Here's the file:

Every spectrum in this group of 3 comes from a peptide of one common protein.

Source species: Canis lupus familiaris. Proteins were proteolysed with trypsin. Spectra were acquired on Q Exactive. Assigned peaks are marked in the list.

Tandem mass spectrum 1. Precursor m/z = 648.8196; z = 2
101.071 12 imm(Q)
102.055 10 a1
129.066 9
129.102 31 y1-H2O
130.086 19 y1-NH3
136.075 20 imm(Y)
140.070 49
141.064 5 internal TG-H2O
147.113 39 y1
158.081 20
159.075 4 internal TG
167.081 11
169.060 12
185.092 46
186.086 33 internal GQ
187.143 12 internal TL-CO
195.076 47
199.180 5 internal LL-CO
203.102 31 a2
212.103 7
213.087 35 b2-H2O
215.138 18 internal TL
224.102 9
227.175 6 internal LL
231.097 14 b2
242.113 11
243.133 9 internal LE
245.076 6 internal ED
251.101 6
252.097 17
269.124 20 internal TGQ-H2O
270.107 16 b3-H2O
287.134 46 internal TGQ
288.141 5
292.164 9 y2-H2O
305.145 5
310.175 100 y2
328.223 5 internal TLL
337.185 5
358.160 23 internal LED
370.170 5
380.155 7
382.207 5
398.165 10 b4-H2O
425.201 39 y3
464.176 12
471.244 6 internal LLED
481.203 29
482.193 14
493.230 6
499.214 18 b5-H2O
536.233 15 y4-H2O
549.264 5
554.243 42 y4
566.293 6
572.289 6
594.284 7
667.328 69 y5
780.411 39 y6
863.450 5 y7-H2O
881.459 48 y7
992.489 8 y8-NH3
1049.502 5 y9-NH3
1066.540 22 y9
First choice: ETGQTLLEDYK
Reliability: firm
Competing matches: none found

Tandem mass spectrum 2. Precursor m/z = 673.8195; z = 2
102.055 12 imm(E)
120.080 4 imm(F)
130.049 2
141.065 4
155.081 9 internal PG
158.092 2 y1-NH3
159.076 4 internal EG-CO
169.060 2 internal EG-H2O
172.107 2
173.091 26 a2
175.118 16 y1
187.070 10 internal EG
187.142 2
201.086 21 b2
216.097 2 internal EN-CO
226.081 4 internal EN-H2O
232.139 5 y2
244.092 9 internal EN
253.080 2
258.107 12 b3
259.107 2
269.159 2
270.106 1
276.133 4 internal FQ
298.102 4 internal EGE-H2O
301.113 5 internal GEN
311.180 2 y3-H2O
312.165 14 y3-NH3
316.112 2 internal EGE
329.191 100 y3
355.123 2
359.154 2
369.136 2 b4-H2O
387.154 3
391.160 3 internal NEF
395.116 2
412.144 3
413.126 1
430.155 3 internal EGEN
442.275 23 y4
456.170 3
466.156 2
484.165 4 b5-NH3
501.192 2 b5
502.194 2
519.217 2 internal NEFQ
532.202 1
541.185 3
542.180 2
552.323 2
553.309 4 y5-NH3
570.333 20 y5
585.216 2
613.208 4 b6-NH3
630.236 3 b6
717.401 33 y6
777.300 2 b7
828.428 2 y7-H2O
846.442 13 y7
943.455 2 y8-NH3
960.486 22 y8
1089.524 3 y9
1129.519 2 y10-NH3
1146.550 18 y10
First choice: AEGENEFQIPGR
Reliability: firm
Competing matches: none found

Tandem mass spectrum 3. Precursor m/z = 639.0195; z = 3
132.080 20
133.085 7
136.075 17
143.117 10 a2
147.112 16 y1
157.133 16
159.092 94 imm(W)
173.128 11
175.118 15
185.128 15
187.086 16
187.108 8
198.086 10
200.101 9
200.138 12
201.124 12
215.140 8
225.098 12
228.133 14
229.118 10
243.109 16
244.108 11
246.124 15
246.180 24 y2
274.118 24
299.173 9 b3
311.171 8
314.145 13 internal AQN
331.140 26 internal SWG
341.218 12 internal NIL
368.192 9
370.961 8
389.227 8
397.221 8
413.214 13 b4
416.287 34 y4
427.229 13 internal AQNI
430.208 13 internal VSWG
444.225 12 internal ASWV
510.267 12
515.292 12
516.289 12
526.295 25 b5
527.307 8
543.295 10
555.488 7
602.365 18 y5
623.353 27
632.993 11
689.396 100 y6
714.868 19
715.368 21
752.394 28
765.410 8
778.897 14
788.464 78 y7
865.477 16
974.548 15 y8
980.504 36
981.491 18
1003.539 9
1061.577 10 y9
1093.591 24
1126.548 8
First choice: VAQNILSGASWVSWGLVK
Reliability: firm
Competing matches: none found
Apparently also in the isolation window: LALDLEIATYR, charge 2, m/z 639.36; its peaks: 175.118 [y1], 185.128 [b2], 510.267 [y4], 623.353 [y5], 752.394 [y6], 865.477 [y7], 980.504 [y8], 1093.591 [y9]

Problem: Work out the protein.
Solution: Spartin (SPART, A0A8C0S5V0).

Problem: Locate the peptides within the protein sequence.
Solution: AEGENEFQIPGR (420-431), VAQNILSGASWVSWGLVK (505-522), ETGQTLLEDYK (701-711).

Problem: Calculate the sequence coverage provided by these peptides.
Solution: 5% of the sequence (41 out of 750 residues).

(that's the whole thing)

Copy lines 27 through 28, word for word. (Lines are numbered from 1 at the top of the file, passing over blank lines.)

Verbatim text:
227.175 6 internal LL
231.097 14 b2